President Clinton broadened his proposal to renovate aging public schools yesterday, calling on Congress to appropriate $1.3 billion a year to help thousands of students escape "antiquated classrooms."

The president, flanked by the House and Senate's top-ranking Democrats, made the announcement as he unveiled part of his legislative agenda for 2000, his final year in office and one in which Democrats hope to regain control of Congress by pushing issues they believe are popular, such as school renovations. Clinton and the Democratic leaders also vowed to renew the fight for a host of initiatives--such as tighter gun regulations and a prescription drug benefit for Medicare recipients--that died last year in the Republican-controlled Congress.

"This unfinished agenda was a casualty of last year's raw partisan politics," said House Minority Leader Richard A. Gephardt (D-Mo.), laying the blame on GOP leaders. On Capitol Hill, Republicans said they would aggressively push their own agenda this year, including deep tax cuts, which Clinton promises to veto again.

The only new element of Clinton's legislative proposal is the call to appropriate $1.3 billion a year for school renovations, a task that historically has fallen to local jurisdictions. Congress has shown little interest in such a plan. Republican leaders say the federal government should be reluctant to dictate spending policies to local school systems.

Last year, Congress rejected Clinton's proposal to use $3.7 billion in tax credits over five years to help local governments issue nearly $25 billion worth of bonds to renovate about 5,000 schools. Clinton said yesterday he will renew that plan, and add the $1.3 billion annual appropriation initiative, in the budget proposal he will present to Congress early next month.

"A third of all our schools need extensive repairs or replacement," Clinton told reporters on a blustery White House lawn shortly before leaving Washington to spend his first night with his wife in their new house in Chappaqua, N.Y. "I've been to schools not only with leaky roofs, but with window frames so old that if you try to power-wash the windows the glass would pop out; with electrical service so inadequate that if you plug a new computer into the wall, the circuit breaker cuts out. . . . We know that antiquated classrooms do get in the way of learning."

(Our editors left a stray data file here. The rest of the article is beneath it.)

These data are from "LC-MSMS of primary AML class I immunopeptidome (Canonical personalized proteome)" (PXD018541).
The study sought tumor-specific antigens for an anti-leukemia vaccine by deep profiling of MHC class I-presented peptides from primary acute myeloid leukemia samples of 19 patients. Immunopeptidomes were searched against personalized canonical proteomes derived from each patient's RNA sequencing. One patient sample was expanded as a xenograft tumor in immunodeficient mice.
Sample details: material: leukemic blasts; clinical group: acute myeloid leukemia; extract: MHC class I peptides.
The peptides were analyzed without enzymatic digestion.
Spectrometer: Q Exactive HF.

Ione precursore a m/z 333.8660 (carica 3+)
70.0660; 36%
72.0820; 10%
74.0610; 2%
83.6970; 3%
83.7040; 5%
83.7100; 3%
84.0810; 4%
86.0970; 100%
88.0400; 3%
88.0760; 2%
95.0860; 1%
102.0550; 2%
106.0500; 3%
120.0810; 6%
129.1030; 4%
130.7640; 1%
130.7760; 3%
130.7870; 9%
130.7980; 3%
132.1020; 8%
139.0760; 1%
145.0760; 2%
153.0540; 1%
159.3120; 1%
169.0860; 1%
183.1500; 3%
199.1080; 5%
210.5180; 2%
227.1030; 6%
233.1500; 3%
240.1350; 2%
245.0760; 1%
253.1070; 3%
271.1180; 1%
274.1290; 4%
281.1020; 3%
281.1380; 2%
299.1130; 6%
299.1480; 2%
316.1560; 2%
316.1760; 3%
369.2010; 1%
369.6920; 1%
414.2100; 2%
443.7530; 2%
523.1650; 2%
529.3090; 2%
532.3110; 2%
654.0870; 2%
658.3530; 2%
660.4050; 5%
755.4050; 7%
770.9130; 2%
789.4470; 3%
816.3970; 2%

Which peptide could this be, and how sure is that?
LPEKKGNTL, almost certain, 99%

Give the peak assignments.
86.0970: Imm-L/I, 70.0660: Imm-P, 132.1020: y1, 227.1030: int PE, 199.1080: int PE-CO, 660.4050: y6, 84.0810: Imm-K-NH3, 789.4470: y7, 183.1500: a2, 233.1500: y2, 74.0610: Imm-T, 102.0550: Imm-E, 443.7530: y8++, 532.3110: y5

The president summarized the rejected items from his 1999 agenda that he will again urge upon Congress, including "a strong, enforceable patients' bill of rights, sensible gun safety legislation, the Hate Crimes Prevention Act, strengthening Social Security, modernizing Medicare with a voluntary prescription drug benefit and strengthening it, and raising the minimum wage."

Democrats planned yesterday's announcement weeks ago in anticipation of a big Republican celebration of the five-year anniversary of the GOP takeover of Congress. Democratic strategists wanted Clinton, Gephardt and Senate Minority Leader Thomas A. Daschle (D-S.D.) to be ready to respond in case of a hard-hitting GOP media event.

But the Republicans' grand plans fizzled, and yesterday's GOP commemorative gathering of more than 60 House members at the Capitol Hill Club was a surprisingly low-key event that required no direct response from the White House. Clinton, Daschle and Gephardt went ahead with their private meeting, followed by comments to reporters. They stressed the school renovation appropriation plan because it's the only new proposal that was ready for publicity, aides said.

"It's like putting a carnation in the lapel of an old suit," said a House Democratic aide. "They want to freshen it up a little, but it's not much different."

In a news conference highlighting the GOP's accomplishments during its five-year control of both congressional chambers, House Republican Conference Chairman J.C. Watts (Okla.) said his party will continue championing deep tax cuts, such as the package Clinton vetoed last fall.

"If you veto it 20 times, so be it," Watts said. "We believe tax relief and tax fairness is important."

House Speaker J. Dennis Hastert (R-Ill.) did not respond directly to Clinton's school renovation plan, but his office said Republicans support modest efforts to help repair aging classrooms.

"The president passed up a great opportunity when he vetoed our tax [cut] bill last year, which included about $1 billion for school construction bonds," said Hastert spokesman John Feehery.

Daschle, who spoke after Clinton on the White House lawn, said Democrats also will try to help local school districts hire new teachers, but he offered few details.

"All over the country, communities are struggling to fill teaching jobs," and some are lowering their standards, he said. "Over the next 10 years, we're going to need more than 2 million more new teachers just to keep up with increasing student enrollments. . . . We have fought for and will continue to fight to help communities recruit and train qualified new teachers."

Gephardt, also speaking at the White House, said Democrats will reengage Republicans this year on several issues, including a push to give patients in managed health care systems greater authority to challenge or litigate decisions made regarding their medical treatment.

Medical decision-making still lies "in the hands of HMO bureaucrats," he said, "but we need to fix the system. We need to once again pass the bipartisan patients' bill of rights and insist that it reaches the president's desk early this year so it can be signed. We will not allow Republican leaders to once again bury this critical reform in the committees."

Staff writers Juliet Eilperin and Eric Pianin contributed to this report.

CAPTION: President Clinton listens as Sen. Thomas A. Daschle (D-S.D.) speaks to reporters on the breezy White House lawn.